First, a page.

So for us to go back and become the band we were in 1996, the thing that would cause that to happen hasn't happened yet and I don't know what that is because that was not the happy band that this is. It was happier than it had been, but it was tough and it was hard to do. This is so much fun and so good and so easy. You see that it's easy because we can play a hundred and some shows a year without breaking up. In the old days it was just such a struggle to get the think to work that by the end of 40 shows we were thinking we'd better take a break. It's a shame because, well you know what it sounded like. That was the glory days of Styx and that's where it all came together but sometimes people just grow apart and there just ain't no growing them back together.

I understand. You have picked out a good man in Lawrence haven't you?
Man I'll tell you. The guy's got such positive energy and so much talent and he's such a great bandmate. It's a new Styx and we've played more gigs since we've been together than the other version of Styx had played in the previous 20 years.
Quite a few because we've played so much, because it's easy to just assume we're going out again next year instead of wondering if it's ever gonna happen again. At some point before we're all dead maybe we'll figure out a way to do something but, you know, not at the peril of this Styx.

So Damn Yankees is unfinished business as well for other reasons.
Yeah, just because we've all been blessed with success and work and continued fan support in our day jobs. (laughter) We kiddingly call Night Ranger, Styx and Being Ted Nugent our day jobs. Not to mention Michael Cartellone and Lynyrd Skynyrd.
Since then everybody's been successful and our wishes came true that we were busy and successful. So it just makes it hard for us all to put everything that we're now doing on hold for two or three years. I think we could probably do a Damn Yankees project as a three month project with a really condensed tour and a DVD and maybe a new studio album. I think we could do that, but we have to just keep looking ahead to figure out when the right time to do that is.

You're all busy. It's a shame the Damn Yankees 3 album didn't work out so I'm glad you think there should be another.
The other Damn Yankees records, we were all there and it was all a Damn Yankees project from the beginning.
We tried to do that one long distance phoning the parts in and it was a great sounding record. I'm just not sure who it sounded like.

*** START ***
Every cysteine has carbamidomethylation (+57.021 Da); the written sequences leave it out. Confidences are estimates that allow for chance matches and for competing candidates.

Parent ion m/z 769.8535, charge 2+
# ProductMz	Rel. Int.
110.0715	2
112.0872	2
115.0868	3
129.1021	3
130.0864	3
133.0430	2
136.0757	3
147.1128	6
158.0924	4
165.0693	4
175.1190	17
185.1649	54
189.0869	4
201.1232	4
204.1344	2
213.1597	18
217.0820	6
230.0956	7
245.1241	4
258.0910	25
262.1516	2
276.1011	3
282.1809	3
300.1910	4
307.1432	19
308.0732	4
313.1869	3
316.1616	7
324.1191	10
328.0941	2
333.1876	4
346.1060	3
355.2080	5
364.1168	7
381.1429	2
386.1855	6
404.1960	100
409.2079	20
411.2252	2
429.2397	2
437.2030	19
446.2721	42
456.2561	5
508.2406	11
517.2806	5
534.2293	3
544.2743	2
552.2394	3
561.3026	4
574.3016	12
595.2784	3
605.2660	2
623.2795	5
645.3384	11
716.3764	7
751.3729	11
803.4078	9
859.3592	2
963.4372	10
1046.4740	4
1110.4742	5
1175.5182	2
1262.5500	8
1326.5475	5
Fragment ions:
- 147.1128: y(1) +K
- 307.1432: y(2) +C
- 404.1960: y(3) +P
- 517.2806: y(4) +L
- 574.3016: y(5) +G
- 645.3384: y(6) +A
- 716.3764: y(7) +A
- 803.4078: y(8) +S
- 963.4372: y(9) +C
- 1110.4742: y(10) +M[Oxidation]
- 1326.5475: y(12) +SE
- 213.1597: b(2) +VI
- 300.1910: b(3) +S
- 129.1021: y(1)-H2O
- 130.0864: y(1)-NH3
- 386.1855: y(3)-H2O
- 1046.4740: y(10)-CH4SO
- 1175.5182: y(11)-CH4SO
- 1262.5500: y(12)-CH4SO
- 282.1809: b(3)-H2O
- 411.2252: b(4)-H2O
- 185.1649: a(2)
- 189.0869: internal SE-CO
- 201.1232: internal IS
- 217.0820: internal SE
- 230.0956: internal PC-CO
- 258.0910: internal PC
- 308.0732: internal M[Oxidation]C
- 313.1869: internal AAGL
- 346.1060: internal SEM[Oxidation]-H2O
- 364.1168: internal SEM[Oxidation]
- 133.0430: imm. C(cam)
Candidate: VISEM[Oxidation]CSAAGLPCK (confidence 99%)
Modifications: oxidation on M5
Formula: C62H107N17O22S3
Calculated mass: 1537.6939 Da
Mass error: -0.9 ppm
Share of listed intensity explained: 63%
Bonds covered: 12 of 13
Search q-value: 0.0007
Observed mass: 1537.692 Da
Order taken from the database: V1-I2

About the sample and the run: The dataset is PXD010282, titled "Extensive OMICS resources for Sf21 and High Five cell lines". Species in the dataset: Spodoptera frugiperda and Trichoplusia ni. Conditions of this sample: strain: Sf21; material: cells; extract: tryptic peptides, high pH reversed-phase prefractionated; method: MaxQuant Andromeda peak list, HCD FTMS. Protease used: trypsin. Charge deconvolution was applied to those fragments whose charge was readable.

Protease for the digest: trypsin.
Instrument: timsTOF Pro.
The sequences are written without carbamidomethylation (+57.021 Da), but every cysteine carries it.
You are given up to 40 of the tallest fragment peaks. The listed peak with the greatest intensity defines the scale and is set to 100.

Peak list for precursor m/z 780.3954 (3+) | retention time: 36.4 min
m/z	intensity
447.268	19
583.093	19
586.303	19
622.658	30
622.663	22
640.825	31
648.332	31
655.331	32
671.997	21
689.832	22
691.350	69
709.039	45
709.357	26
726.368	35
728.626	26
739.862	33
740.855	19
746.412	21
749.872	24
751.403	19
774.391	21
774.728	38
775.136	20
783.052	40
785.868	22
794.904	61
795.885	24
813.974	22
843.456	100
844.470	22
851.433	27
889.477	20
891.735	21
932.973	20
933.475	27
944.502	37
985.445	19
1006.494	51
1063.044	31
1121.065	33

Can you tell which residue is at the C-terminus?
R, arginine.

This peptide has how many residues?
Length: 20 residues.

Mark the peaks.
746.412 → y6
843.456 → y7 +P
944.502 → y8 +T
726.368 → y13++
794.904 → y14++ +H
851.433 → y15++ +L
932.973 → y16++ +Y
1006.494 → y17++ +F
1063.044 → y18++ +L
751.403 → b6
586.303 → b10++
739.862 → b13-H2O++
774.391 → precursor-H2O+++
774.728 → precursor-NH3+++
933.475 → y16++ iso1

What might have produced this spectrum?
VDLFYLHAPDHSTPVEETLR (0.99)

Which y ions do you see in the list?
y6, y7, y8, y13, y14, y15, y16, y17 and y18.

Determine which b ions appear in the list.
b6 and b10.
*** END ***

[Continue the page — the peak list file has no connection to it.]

Yeah, I have heard a few songs and it certainly didn't sound like Damn Yankees.
No, uh uh, well, the producer, he and I didn't hit it off from the very first hour. That's a good sign. There was this one song we did called Yes I Can that Jack and I had written. It was a very personal song and I went in to sing my part and got to the chorus and there were different words in the chorus. And this producer said 'I didn't like that, I changed it' and I was like 'Who are you, what's your name?'. Who are you, you rewrote the chorus to my song?
That's how it started and that's pretty much how it went. It was just not good. He would stay in there and have whoever happened to be in the room producing the record for him while he was off doing something else. He had done successful records before so John Kalodner had confidence in him, but for some reason he just wasn't showing up for work on the Damn Yankees record. Even if he had been there I think it was just not meant to be anyway. John and the record company were magnanimous and smart enough to keep it under wraps.

I hope you do record another album and I know Jack would love to do a Night Ranger/Styx sort of Damn Yankees tour.
That's been talked about too.

Yeah every time I do a formal interview with him and raise the subject he goes 'yeah, we're gonna do it, we're gonna do it”.
(laughter) That would be a hell of a day of music.

Wouldn't it just. Great stuff. Something I wanted to ask you about Tommy in relation to Shaw/Blades. I listened to the Rockline radio interview you did and I've seen some other TV spots you did and whatever. You and Jack just play off of each other. You've talked about being brothers and long time friends but you two just take the absolute piss out of each other at every opportunity.
(laughter) I know it. If people didn't know us they would think these guys hate each other. (laughter)

It's just insane to listen to. I mean even on stage you're constantly at each other aren't you?
Yeah, it's more of he's in my shit than anything.

I was watching some old Damn Yankees interview clips and they were at you in that as well.
Yep, it never stops.

Why are you the fall guy?
Well we like to laugh and we get a lot of laughs out of behaving like that.
I look forward to the live DVD. How is that coming along?
I don't know. I can't remember that gig. It was a key club. We video taped that. I think somebody's got it and somebody's starting to work on it a little bit. We'll have to get in there and organize it and clean it up, edit it and see what we think.

I hope that comes out in this year at least.
Yeah eventually, if it's not that then we'll do it again, but maybe November or December.

There seems to be a real interest out there for you guys.
Maybe a lot of people have gotten to the point in their busy lives where they may not want to go fight their way through a parking lot and find their seat and be beat up by a live rock show like what we do with the rest of our bands. There's a small percentage, but enough of them, that can keep us busy with the kind of places Shaw/Blades plays. It's a lot more intimate, interactive and personal. It's easier on the ears, easier on the body, and easy to come to these places. You just step right out and there's the car in the parking lot and you've been singing your ass off all night and you got to hear music from Shaw/Blades, from Night Ranger, from Styx and Damn Yankees, from Jack Blades solo album, from my solo album and from all the people that we covered. So it's quite a night of music.